FALLS CHURCH, Va. — Dr. James C. McNaughton, nationally recognized authority on Japanese Americans who served in the Military Intelligence Service during World War II, was the principal speaker at the Japanese American Veterans Association quarterly lunch on Oct. 3 at the Harvest Moon Restaurant in Falls Church, Va.
In 2007, McNaughton published his 514-page book, “Nisei Linguists: Japanese Americans in the Military Intelligence During World War II,” the most comprehensive, documented history of the MIS.
He was also chair of the Army research team tasked with identifying Asian Pacific American recipients of the Distinguished Service Cross recipients for re-evaluation for the Congressional Medal of Honor. In 2000, 22 APAs who served in World War II, including 20 Japanese Americans, received the Medal of Honor.
McNaughton’s presentation to JAVA members and friends focused on the extraordinary acts of patriotism and courage of one particular soldier, Private First Class Sadao S. Munemori:
“On April 5, 1945, the 442nd Regimental Combat Team led the Fifth Army attack to breach the westernmost end of the German Gothic line across northern Italy. In the first minutes of the dawn attack, a grenade, thrown by the enemy, bounced off the helmet of Pfc. Munemori and he dove on it to shield two comrades. The blast killed him instantly, but his buddies survived. For this act of valor, the War Department awarded him the Medal of Honor, making him the first American of Japanese ancestry to receive the nation’s highest honor.
“This much appears in most histories of the 442nd RCT, but it is unfortunate that more of Munemori’s personal story is not better known. It tells much about courage and loyalty, at home and on the battlefield. But it also tells us much about the historical experience of the Nisei generation.
“Munemori was born in 1922 in Glendale, Calif., the fourth of five children of Japanese immigrants. For a time he traveled to Japan and thus was considered a Kibei. He graduated from high school in 1940. When Japan attacked Pearl Harbor, Munemori’s response was to volunteer for the U.S. Army. He enlisted on Feb. 11, 1942, at Fort MacArthur, Calif. The Army sent him to Camp Grant, Ill., but sent his family to Manzanar.
“Soon he was selected for language training at Camp Savage, Minn. However, when the War Department announced in January 1943 the activation of the 442nd RCT, he requested a transfer to this Nisei infantry unit, preferring serving in combat to being a translator. Little did he know then that some Nisei in the MIS would also serve in combat.
“School officials initially refused his request and assigned him extra duties shoveling coal and pulling kitchen police, where he was said to have earned the nickname ‘Spud’ Munemori. He preferred potato to rice. However, his persistence paid off. In January 1944, he joined the 442nd RCT at Camp Shelby, Miss., although to do so he had to accept a reduction in rank from technical sergeant to private.
“Soon he was sent as an individual replacement to the 100th Infantry Battalion, then fighting at Anzio, a few months before the rest of the 442nd RCT arrived. By all reports, the Hawaiian Nisei of the 100th readily accepted him, despite his being from the mainland. He fought with A Company, 100th Battalion, in the Rome-Arno Campaign, and then in the Vosges Mountains of eastern France.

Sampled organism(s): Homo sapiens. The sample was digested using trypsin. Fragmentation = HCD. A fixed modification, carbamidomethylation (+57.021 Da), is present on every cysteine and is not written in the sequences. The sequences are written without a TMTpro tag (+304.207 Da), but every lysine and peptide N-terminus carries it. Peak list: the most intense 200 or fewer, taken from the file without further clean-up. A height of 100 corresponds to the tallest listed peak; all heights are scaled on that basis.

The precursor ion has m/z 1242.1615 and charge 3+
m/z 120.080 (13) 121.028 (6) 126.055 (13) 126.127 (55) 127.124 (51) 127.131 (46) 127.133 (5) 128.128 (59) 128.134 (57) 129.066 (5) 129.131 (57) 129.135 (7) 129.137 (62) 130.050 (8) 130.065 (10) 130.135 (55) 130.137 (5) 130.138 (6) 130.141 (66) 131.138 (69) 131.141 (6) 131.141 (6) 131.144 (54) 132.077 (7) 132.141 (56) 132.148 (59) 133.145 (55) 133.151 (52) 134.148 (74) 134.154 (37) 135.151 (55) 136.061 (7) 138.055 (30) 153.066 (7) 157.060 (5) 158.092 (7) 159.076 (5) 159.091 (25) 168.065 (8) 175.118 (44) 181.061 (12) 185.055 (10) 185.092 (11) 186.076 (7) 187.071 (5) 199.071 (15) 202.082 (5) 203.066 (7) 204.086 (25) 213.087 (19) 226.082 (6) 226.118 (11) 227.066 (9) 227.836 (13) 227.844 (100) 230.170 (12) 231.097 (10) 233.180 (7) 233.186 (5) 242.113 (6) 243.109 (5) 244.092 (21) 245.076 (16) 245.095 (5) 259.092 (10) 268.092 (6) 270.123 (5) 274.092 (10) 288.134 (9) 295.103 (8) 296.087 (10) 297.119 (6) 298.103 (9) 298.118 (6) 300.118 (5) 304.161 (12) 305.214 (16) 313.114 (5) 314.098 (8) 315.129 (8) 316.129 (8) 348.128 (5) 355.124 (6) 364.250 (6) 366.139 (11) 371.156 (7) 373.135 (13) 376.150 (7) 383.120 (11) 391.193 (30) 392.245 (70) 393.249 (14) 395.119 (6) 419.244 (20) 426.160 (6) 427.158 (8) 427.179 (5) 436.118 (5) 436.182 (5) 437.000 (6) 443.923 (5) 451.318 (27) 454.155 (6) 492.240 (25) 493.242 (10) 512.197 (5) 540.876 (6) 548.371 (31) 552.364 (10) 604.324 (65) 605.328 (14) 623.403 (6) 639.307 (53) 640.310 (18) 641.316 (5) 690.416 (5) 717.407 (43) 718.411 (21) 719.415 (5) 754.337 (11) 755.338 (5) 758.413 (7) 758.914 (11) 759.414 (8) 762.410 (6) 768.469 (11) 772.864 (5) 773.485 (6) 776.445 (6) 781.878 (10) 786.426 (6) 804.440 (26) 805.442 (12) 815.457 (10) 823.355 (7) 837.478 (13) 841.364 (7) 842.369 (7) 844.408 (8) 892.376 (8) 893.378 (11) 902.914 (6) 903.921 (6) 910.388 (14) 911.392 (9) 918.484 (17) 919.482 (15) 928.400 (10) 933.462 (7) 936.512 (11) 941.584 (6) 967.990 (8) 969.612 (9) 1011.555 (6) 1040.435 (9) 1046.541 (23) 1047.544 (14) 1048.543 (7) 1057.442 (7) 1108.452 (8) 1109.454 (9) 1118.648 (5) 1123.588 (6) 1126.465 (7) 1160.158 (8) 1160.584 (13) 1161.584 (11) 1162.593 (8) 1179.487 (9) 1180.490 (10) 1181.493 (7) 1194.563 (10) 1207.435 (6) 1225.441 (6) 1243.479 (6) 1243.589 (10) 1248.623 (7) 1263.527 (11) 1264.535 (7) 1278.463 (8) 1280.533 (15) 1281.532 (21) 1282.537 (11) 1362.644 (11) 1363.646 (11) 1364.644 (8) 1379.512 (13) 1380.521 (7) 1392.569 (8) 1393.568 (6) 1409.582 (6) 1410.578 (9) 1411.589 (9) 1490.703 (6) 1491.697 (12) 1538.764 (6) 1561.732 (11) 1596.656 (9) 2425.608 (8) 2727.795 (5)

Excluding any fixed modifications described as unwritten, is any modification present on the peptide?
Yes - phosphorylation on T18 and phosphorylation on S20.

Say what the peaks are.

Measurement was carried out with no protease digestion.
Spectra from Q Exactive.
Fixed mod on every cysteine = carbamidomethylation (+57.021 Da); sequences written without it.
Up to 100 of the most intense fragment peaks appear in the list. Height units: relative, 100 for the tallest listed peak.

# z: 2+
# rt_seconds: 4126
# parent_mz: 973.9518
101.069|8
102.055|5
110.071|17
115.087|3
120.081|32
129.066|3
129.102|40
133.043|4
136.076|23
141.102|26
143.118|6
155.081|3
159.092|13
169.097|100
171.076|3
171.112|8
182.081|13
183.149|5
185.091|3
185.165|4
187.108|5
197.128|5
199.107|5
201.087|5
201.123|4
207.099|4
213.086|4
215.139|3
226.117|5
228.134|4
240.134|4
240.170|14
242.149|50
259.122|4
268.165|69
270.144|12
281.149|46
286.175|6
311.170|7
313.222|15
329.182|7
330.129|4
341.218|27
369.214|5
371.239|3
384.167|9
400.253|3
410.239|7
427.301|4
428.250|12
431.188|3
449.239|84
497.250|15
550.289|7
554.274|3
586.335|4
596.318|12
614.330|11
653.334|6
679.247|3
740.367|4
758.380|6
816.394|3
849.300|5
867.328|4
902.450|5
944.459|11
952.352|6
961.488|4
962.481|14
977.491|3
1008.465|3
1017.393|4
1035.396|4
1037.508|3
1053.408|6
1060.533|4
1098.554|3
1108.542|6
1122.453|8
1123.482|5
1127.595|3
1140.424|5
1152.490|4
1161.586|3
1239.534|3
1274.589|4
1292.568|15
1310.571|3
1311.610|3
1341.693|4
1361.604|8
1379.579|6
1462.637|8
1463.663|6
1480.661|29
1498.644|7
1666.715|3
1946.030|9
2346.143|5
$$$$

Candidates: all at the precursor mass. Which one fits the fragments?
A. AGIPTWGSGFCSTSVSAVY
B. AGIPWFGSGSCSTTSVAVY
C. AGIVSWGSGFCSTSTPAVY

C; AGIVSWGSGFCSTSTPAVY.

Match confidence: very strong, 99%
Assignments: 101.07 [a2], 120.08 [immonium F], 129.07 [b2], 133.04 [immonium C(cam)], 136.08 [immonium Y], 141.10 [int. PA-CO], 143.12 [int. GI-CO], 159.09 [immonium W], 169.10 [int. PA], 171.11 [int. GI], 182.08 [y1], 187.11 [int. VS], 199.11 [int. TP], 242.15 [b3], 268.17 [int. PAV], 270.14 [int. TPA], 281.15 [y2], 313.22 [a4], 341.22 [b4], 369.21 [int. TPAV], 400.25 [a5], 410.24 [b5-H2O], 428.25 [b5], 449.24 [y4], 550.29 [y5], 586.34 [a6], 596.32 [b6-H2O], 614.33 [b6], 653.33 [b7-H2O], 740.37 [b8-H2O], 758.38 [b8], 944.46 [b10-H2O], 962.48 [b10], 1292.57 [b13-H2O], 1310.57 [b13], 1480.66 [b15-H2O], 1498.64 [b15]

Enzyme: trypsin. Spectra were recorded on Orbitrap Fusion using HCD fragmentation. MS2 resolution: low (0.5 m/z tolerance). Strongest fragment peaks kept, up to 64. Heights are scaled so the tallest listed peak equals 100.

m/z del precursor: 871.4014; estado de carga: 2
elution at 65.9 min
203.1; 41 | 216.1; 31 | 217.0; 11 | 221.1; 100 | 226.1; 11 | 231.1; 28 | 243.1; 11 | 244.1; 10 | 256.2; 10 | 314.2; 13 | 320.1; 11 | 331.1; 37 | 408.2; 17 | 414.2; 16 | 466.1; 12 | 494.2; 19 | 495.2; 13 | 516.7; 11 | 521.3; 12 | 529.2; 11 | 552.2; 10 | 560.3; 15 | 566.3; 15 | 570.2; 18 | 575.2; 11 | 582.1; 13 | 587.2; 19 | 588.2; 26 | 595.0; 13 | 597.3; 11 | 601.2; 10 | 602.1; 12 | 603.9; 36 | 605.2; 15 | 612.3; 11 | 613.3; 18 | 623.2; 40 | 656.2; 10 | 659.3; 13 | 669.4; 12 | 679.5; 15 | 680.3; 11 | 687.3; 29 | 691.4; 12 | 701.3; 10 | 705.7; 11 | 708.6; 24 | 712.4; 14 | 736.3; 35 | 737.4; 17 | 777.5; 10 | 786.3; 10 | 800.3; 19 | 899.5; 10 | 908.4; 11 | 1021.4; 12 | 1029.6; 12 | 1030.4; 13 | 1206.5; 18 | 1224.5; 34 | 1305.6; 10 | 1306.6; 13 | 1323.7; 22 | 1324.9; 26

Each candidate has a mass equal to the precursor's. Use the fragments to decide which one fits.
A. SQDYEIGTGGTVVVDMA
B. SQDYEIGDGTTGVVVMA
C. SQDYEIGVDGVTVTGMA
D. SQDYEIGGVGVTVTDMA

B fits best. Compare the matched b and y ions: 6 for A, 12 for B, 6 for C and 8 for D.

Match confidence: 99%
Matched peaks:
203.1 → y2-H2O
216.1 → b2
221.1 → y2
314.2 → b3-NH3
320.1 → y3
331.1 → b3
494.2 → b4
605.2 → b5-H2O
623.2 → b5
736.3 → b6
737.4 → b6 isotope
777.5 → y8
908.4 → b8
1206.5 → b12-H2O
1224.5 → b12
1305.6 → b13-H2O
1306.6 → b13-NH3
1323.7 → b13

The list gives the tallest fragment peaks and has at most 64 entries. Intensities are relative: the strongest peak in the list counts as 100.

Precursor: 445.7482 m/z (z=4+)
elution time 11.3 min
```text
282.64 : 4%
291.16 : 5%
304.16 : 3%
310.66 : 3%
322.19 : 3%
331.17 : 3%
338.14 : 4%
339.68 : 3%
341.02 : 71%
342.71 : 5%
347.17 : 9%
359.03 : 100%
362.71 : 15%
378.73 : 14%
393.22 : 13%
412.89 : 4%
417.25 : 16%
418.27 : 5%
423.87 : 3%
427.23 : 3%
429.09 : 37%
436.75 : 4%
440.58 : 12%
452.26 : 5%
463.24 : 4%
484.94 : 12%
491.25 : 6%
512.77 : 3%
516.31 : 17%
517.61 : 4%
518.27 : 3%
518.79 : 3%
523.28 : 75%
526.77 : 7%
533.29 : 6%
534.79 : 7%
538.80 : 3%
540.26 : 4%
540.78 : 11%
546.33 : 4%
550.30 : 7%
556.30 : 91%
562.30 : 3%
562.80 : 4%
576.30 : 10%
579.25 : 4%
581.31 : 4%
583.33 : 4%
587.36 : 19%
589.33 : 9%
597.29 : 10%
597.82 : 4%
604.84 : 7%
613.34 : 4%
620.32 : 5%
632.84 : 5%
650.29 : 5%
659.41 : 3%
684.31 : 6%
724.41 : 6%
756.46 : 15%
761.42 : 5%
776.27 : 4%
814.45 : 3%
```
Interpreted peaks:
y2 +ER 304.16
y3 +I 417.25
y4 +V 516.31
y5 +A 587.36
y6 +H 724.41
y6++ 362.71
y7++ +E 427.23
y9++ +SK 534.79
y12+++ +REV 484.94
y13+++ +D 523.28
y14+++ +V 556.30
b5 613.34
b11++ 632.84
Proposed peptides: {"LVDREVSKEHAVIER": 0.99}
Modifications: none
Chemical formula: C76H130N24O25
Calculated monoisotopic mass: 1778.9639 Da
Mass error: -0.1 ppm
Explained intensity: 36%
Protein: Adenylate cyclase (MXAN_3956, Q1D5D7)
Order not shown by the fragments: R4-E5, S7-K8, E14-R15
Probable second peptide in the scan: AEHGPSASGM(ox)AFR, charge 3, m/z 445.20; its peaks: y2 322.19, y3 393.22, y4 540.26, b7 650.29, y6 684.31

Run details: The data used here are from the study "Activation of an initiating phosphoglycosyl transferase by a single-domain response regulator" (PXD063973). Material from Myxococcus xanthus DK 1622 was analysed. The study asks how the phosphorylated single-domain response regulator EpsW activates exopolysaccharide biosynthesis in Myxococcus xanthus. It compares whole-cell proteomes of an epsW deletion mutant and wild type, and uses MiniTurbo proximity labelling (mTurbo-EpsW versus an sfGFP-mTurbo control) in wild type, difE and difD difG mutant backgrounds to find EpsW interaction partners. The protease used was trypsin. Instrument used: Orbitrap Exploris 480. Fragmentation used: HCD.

“In March 1945, the 442nd RCT returned to Italy, where Munemori met his fate only weeks before the German surrender. America gained a great victory, but at a terrible cost. If he had lived, he would have turned 90 years old this year. We should consider what America might have gained if he had survived the war. He might have become a great teacher or a successful businessman, a doctor or lawyer.
“But we should also be grateful for his legacy of commitment to his country, courage, loyalty, and selfless service. He chose to serve his country and to remain loyal to his buddies. He left it for us to carry on building the great country he loved and to live lives of commitment to our shared ideals.
“We should never forget the lessons in patriotism and courage that Sadao S. Munemori left as an example for all Americans.”
Munemori’s act of courage has been recognized in other ways as well since World War II.
– In 1948, the 10,000-ton troop ship Wilson Victory, which brought back the 442nd from Italy two years earlier, was renamed the Pvt. Sadao S. Munemori.
– The interchange of the 105 and 405 freeways in Los Angeles bears a sign reading, “Sadao S. Munemori Memorial Interchange, Medal of Honor—World War II.”
– In 1993, the Army dedicated a building to Munemori at the West Los Angeles Army Reserve Training Center.
– In the town of Pietrasanta, Italy, spearheaded by Americo Bugliani, a JAVA member, a statue of Munemori was dedicated on April 25, 2000, in honor of the Americans who liberated Italy.
Through his personal sacrifice, Munemori was the first Japanese American to be recognized as a loyal citizen with America’s highest military honor and today continues to serve among all Asian Americans as an example of conspicuous courage and patriotism.
Another highlight of the luncheon was the recognition of Kaitlin Inamasu, a student of George Washington University, for pioneering the effort to make the National Archives digitized documents more easily discoverable on the Internet and for recruiting a top-notch team who completed nearly 6,000 database records in about six months. Their effort will enable researchers to retrieve documentary information on the 100th, 442nd, and MIS electronically from anywhere in the world using keywords, dates and names.